Of course I’ve thought about it. And, of course, I wish I had something more than platitudes to tell Tina – to tell anyone. But, really, there is a hopelessness in a chronic illness — especially an invisible one — that only those who have it can understand.
So what is there to say, really? I’m not sure. I try to think of the fact that I’m not alone, because that is true. I think of all the friends I have found because of my illness. I think about all the things I’ve discovered about myself that I, otherwise, wouldn’t have. How my body has forced me to listen to it after years of ignoring it. How I respect it now, how (when I am not unfairly angry at it) I appreciate it — in all its strength and its weakness.
I think about how the little stuff became big stuff: microwaving a meal on my own, managing a shower, walking my dog to the mail box and back, staying awake through an entire movie. I measure my successes in the tiniest of these things -- things most people don’t even think about. Until one day I stopped to see that years of these "little things" brought me to teaching children with Autism for 8 hours a day. Sure, I was beyond exhausted and some days I hurt more than I could understand, but I was doing it.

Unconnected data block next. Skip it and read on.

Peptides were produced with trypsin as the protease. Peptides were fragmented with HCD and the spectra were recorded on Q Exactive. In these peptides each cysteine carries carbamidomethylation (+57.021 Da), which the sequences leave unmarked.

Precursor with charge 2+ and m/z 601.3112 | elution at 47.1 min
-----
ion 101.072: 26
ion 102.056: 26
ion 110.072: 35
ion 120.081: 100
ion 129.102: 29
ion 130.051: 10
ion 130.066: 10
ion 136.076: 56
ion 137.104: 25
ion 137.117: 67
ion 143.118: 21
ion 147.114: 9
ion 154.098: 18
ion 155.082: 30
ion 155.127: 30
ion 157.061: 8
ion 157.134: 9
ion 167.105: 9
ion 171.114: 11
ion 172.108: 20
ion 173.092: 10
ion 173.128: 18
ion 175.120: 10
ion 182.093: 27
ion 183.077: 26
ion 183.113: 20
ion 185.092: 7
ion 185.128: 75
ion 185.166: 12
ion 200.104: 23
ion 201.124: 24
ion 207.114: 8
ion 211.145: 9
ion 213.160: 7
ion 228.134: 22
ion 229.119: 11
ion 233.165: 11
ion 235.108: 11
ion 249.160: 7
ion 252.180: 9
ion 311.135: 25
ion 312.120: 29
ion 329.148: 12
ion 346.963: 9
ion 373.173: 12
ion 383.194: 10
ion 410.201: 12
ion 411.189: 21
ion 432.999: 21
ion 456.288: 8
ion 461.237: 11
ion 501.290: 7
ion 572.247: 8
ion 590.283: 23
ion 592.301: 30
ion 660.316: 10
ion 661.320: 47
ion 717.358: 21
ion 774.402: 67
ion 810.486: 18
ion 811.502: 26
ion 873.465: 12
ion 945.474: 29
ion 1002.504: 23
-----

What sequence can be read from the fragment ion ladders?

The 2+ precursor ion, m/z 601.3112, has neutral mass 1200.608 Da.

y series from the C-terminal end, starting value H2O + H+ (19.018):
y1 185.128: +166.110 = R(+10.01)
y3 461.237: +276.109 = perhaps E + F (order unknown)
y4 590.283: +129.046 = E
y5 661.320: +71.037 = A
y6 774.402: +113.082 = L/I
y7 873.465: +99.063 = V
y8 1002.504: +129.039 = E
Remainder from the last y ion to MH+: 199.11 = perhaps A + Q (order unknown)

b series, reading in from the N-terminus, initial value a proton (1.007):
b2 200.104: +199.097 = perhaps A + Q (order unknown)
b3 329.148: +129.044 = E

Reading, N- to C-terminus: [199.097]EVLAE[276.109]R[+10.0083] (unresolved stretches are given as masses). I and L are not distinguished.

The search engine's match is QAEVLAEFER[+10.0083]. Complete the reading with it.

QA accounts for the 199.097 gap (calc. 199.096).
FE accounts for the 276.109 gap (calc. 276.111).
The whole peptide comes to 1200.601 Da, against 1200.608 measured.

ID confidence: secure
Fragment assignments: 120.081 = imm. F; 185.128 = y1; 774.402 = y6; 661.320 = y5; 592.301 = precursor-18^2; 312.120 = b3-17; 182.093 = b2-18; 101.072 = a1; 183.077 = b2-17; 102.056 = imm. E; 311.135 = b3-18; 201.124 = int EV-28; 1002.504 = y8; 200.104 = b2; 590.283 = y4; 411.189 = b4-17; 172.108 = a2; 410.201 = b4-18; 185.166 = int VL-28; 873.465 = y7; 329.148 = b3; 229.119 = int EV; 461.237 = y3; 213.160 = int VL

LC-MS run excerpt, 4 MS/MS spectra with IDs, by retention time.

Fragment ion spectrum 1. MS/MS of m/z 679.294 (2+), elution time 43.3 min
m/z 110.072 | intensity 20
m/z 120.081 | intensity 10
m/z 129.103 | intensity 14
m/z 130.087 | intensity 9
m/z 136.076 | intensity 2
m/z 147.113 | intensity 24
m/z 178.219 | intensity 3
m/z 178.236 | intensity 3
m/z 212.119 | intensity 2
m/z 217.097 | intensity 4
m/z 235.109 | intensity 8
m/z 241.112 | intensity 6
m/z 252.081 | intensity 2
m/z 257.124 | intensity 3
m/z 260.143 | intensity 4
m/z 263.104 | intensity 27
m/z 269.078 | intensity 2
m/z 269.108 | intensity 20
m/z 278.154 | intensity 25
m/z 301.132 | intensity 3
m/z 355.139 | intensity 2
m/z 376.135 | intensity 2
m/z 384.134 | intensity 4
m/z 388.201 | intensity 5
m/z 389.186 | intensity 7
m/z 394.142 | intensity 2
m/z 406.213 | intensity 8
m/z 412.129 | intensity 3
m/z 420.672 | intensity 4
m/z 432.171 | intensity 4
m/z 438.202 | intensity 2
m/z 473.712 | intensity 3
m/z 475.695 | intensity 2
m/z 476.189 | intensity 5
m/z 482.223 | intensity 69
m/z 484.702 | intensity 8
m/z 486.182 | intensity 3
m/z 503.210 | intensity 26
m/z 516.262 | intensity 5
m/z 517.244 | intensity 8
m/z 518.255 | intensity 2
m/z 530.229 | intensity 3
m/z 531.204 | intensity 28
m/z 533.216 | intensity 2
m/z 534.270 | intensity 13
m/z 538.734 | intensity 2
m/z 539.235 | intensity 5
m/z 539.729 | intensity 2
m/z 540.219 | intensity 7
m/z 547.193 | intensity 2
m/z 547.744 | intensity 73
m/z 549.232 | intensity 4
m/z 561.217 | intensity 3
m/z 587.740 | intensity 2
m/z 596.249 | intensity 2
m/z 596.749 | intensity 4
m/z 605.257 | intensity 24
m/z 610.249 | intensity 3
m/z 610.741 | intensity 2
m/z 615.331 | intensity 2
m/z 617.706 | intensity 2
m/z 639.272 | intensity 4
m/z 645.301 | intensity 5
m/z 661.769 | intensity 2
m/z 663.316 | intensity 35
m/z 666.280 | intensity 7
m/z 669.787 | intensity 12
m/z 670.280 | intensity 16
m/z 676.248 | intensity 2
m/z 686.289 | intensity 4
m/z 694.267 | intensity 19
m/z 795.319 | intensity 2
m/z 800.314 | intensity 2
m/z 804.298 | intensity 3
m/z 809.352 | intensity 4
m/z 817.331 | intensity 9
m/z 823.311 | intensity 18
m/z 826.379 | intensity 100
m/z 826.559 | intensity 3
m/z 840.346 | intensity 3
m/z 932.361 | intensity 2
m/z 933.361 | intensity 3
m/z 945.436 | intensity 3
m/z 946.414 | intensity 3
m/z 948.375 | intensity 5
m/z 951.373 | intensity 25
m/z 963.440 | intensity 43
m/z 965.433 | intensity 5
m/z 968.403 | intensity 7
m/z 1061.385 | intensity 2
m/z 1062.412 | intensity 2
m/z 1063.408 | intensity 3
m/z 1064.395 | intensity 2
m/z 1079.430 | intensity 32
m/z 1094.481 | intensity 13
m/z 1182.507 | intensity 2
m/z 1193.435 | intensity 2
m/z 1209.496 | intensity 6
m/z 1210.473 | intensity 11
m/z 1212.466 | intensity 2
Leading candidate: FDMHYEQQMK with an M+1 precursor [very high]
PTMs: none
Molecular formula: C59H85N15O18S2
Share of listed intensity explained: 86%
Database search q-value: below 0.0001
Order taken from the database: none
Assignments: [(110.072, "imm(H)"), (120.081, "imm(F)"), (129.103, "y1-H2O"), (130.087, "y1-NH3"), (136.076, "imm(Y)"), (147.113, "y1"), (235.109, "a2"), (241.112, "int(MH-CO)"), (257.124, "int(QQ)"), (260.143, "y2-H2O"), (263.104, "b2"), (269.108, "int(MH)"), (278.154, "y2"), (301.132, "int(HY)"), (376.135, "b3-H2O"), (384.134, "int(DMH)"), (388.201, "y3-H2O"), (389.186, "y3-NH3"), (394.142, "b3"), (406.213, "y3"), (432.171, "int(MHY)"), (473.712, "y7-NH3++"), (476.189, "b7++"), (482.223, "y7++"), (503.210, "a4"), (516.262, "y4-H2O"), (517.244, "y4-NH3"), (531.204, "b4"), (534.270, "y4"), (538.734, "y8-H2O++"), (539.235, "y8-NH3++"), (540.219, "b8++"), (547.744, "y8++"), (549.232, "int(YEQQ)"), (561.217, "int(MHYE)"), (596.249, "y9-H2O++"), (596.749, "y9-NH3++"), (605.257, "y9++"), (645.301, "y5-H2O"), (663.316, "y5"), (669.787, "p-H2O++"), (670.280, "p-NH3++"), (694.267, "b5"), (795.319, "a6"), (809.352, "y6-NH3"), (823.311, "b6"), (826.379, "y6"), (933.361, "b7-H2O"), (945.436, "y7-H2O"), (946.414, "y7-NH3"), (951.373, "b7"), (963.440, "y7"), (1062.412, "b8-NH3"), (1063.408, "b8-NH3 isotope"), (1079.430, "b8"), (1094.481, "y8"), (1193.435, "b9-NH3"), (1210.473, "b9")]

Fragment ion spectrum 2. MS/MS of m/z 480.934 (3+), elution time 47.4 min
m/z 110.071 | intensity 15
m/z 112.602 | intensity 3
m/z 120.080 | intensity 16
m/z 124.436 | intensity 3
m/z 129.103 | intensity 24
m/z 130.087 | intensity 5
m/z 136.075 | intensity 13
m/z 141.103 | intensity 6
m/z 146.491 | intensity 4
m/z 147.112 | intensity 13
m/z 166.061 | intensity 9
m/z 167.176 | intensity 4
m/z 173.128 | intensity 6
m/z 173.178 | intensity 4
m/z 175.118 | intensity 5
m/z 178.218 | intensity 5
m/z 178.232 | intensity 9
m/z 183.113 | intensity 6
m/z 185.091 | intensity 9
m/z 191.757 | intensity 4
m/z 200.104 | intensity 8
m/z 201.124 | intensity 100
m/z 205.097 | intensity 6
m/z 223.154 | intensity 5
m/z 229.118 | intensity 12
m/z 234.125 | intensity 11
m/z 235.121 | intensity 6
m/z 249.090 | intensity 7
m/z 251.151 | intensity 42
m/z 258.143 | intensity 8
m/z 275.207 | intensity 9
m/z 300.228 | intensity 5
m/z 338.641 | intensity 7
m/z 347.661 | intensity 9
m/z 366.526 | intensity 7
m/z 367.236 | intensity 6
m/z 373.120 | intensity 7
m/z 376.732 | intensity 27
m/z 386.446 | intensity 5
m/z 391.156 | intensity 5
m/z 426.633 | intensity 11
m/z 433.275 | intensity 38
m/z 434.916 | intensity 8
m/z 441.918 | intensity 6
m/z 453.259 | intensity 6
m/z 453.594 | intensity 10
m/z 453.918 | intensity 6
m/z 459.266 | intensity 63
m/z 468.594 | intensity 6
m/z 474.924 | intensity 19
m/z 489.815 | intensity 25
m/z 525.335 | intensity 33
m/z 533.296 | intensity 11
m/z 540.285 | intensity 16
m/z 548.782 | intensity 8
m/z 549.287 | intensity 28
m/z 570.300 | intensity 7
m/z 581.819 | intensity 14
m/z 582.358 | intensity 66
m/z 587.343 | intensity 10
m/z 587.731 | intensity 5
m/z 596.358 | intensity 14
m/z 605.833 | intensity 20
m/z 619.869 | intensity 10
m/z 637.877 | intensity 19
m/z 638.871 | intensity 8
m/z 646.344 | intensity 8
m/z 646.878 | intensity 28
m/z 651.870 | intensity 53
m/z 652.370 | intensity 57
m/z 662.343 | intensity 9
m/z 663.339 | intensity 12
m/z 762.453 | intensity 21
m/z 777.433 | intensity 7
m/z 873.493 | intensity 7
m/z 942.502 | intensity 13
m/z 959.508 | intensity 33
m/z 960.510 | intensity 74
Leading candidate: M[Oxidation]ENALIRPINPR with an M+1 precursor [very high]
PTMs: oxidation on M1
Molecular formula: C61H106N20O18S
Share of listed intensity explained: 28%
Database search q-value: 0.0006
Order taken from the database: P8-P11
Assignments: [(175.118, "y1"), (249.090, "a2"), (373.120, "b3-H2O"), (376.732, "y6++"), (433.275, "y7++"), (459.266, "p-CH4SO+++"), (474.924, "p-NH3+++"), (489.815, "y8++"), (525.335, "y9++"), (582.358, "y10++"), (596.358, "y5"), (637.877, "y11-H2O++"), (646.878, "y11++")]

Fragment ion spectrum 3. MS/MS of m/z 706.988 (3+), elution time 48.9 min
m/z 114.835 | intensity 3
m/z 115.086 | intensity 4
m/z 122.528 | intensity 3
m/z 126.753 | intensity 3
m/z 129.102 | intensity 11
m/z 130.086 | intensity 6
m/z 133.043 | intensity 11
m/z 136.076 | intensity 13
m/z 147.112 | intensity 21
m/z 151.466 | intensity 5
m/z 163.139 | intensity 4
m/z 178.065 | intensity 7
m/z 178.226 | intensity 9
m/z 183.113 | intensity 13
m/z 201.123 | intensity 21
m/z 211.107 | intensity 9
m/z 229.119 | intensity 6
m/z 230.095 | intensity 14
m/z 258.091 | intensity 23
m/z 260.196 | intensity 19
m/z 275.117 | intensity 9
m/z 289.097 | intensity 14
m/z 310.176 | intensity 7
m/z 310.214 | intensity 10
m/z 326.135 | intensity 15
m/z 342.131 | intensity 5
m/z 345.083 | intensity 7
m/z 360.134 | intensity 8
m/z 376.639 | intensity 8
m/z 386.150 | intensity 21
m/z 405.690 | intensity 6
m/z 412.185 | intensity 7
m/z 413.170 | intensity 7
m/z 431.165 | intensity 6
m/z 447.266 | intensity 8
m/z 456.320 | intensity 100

Even then, though, I think one of the hardest parts is not knowing if we'll feel OK tomorrow... shit, if we will feel OK in 5 minutes. If we will ever really feel "OK" again. “I might never get better” is a scary, scary thought, but a fair one, don’t you think? With all you have been through? Everything you have dealt with?
I think so.
So, I don’t know. I don't know what to say. I know that in my darkest moments, I did everything I could to find something to hold on to. I took pictures from my bed and discovered a love for photography. And I told myself, over and over, that even though my body might be sick, my spirit was whole.
And while I don't know exactly how you feel, my friend, I understand.
So, please, do not let go.